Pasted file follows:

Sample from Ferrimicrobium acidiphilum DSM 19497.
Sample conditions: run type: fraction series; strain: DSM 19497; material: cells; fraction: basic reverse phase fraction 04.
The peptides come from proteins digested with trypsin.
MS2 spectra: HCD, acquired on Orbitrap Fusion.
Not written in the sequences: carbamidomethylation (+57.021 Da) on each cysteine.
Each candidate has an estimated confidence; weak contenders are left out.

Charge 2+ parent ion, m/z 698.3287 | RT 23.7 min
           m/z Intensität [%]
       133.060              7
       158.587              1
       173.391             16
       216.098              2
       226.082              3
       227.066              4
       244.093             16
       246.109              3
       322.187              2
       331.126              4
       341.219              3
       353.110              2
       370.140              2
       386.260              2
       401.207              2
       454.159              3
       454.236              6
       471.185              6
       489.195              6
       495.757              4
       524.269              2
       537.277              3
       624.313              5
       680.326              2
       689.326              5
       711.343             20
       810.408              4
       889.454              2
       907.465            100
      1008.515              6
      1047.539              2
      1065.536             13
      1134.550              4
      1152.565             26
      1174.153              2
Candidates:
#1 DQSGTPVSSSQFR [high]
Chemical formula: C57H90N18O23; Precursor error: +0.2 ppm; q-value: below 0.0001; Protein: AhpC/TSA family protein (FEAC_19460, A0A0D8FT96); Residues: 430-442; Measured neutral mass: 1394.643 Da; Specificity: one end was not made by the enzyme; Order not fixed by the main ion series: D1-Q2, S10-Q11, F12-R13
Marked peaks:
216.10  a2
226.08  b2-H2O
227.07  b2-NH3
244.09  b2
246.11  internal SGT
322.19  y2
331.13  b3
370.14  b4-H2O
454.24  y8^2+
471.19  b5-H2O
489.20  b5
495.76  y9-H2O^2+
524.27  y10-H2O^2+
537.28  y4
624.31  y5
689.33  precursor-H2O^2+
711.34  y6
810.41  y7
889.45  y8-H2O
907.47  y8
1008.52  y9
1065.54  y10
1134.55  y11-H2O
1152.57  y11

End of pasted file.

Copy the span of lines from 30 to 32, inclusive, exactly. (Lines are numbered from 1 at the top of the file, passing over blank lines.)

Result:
       537.277              3
       624.313              5
       680.326              2